Give something handmade. Whether made by you or a local artisan, handmade gifts have an inherent thoughtful, meaningful and positive intention.⠀⠀⠀⠀⠀⠀
Give something with purpose. An item that will better their lives and the planet or you can make a donation to a charity that you know means a lot to them.⠀⠀⠀⠀⠀⠀⠀⠀⠀
Give an experience. So many times these end up being the most special gifts. It’s time spent together, it’s memories made, it’s life lived!⠀⠀⠀⠀⠀⠀⠀⠀⠀
Give a story. So many small businesses have such great and interesting stories behind them, wonderful values and an inspiring mission that when you purchase from them, it becomes part of the gift that you’re giving.⠀⠀⠀⠀⠀⠀⠀⠀⠀
Give a gift card. Gift cards tend to have a bad rap but they can have a lot of meaning and be extremely helpful to someone that perhaps lost their job or is saving for school or maybe to buy a home. A gift card to somewhere you know they love or that can help them out in some way, can make a very thoughtful gift.⠀⠀⠀⠀⠀⠀⠀⠀⠀
Take the time to wrap your gift with love and care, (using glitter free and reusable wrap of course!) Then add a personal message to a homemade card or gift tag for that extra special, personal touch
Tip #10: Less is More!
The final tip to ensure your Holidays are as Low Waste as possible, is about LESS and inspired by this quote:⠀⠀⠀⠀⠀⠀⠀⠀⠀
“The most environmentally friendly product is the one you didn’t buy” - Joshua Becker⠀⠀⠀⠀⠀⠀⠀⠀⠀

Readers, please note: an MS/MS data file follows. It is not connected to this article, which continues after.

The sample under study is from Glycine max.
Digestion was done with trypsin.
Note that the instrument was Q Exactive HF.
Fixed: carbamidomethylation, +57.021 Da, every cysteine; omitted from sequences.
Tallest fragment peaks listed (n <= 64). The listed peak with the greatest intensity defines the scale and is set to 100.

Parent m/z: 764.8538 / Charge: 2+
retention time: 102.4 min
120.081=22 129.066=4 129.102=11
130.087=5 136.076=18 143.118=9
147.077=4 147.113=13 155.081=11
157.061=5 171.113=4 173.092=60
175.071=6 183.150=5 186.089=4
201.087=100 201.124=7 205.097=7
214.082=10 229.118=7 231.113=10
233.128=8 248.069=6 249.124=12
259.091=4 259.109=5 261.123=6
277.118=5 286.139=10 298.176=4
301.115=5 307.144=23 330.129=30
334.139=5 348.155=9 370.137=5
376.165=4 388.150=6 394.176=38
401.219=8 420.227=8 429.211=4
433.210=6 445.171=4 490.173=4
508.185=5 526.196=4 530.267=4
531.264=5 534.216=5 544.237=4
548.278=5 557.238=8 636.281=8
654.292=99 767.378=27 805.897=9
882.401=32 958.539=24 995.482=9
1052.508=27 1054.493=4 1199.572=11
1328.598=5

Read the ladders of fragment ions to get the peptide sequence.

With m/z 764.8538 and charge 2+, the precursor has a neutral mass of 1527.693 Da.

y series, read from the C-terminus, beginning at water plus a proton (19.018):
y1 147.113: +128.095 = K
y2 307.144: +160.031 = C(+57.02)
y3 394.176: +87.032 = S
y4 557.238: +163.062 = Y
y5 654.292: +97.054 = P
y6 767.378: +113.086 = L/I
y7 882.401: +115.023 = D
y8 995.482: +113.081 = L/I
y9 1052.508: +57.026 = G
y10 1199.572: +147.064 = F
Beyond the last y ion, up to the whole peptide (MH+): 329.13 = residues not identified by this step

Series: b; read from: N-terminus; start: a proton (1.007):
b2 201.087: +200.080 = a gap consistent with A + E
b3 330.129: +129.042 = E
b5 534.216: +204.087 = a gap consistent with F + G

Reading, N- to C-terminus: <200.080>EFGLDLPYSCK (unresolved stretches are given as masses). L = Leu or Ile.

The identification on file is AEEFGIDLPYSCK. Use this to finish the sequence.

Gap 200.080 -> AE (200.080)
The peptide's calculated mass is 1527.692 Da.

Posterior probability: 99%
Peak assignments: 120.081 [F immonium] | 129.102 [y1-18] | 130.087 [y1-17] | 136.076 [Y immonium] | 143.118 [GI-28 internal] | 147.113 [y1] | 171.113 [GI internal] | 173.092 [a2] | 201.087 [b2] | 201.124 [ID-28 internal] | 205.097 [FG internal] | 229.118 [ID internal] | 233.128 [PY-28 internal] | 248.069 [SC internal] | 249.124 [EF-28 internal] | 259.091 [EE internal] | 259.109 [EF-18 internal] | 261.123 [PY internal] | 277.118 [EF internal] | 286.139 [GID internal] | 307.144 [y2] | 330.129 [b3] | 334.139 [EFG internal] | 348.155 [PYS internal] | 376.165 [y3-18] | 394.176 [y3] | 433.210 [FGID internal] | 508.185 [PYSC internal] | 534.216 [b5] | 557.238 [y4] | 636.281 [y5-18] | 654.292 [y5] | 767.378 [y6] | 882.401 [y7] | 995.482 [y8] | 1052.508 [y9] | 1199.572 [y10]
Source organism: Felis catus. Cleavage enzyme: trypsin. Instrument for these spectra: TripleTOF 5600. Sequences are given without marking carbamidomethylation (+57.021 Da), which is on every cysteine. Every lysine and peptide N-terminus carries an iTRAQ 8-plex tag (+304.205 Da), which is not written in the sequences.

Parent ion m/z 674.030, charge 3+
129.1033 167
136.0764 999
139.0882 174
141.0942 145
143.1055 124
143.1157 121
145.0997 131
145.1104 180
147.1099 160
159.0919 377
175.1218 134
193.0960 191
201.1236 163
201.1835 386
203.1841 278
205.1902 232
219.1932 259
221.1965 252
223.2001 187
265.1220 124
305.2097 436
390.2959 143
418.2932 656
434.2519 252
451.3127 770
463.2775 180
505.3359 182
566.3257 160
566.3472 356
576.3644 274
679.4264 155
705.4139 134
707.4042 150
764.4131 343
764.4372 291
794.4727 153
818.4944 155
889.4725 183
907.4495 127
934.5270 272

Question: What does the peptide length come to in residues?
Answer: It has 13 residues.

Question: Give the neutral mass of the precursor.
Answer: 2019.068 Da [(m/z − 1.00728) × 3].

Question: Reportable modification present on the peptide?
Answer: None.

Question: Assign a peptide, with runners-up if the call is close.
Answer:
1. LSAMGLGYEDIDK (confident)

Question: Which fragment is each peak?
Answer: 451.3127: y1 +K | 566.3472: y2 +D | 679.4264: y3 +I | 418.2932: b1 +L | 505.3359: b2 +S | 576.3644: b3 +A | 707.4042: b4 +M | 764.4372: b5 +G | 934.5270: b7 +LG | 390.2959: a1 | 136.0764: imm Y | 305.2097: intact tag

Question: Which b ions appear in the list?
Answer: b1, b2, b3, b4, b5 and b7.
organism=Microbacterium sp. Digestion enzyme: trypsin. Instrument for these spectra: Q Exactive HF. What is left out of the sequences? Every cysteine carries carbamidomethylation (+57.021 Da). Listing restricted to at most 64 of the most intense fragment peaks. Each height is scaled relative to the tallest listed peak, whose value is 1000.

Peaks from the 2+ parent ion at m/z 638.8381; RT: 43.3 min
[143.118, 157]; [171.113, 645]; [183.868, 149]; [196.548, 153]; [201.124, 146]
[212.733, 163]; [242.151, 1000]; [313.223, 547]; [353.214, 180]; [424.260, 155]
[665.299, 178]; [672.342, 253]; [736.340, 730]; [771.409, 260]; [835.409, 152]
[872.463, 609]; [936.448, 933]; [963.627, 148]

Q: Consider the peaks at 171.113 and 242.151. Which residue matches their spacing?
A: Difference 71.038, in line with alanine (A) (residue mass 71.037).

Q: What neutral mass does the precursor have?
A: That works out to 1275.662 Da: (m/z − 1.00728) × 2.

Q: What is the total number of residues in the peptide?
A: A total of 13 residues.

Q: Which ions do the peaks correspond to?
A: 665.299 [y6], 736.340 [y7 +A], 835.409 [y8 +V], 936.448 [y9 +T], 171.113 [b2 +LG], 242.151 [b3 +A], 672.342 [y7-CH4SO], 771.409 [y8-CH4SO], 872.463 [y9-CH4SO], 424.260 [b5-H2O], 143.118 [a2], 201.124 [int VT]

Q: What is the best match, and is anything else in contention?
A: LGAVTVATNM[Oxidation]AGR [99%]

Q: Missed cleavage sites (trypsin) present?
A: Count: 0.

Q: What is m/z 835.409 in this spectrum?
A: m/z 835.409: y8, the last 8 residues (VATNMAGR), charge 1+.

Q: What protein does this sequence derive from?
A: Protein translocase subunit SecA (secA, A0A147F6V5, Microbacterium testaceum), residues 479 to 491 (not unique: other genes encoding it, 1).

When I was growing up (I’m a child of the 80’s which explains a lot) it was all about MORE! Tons of decorations and food and TONS of gifts! Everyone bought gifts for everyone.⠀⠀⠀⠀⠀⠀⠀⠀⠀
Luckily we’ve changed our ways though and adopted new traditions that cut out all the excess and allow us to just enjoy the simple things and focus on what really matters.
Here are a couple of ways my family and I have adopted the less is more mentality when it comes to Holiday gift giving:⠀⠀⠀⠀⠀⠀⠀⠀⠀
Secret Santa. Instead of everyone buying for everyone and gifting becoming a burden on our schedules and wallets, we draw names, we set a spending limit and just buy for one person each. We love it because it’s a surprise to see who drew your name and instead of an unwrapping FRENZY on Christmas Day, we can slow down, unwrap one gift at a time and really enjoy the moment.⠀⠀⠀⠀⠀⠀⠀⠀⠀
White Elephant. For the extended family, we each buy one small, unisex gift. Then we put all of the gifts into a Santa sack, draw numbers and take turns picking a gift out of the bag or “stealing” from the last person. We have a lot of fun and laughs and we all get a little something to open.
We’re not reinventing the wheel here! Versions of both of these have been around for years. But if you haven’t already, I encourage you to adopt one or both as part of your new Low Waste Holiday traditions too.
And that's a wrap! Thank you for reading along and I hope that you found these tips interesting, helpful and something you can see yourself using in your own life, whether for the Holiday season or just everyday living!
Wishing everyone a wonderful, happy, healthy, low-waste Holidays!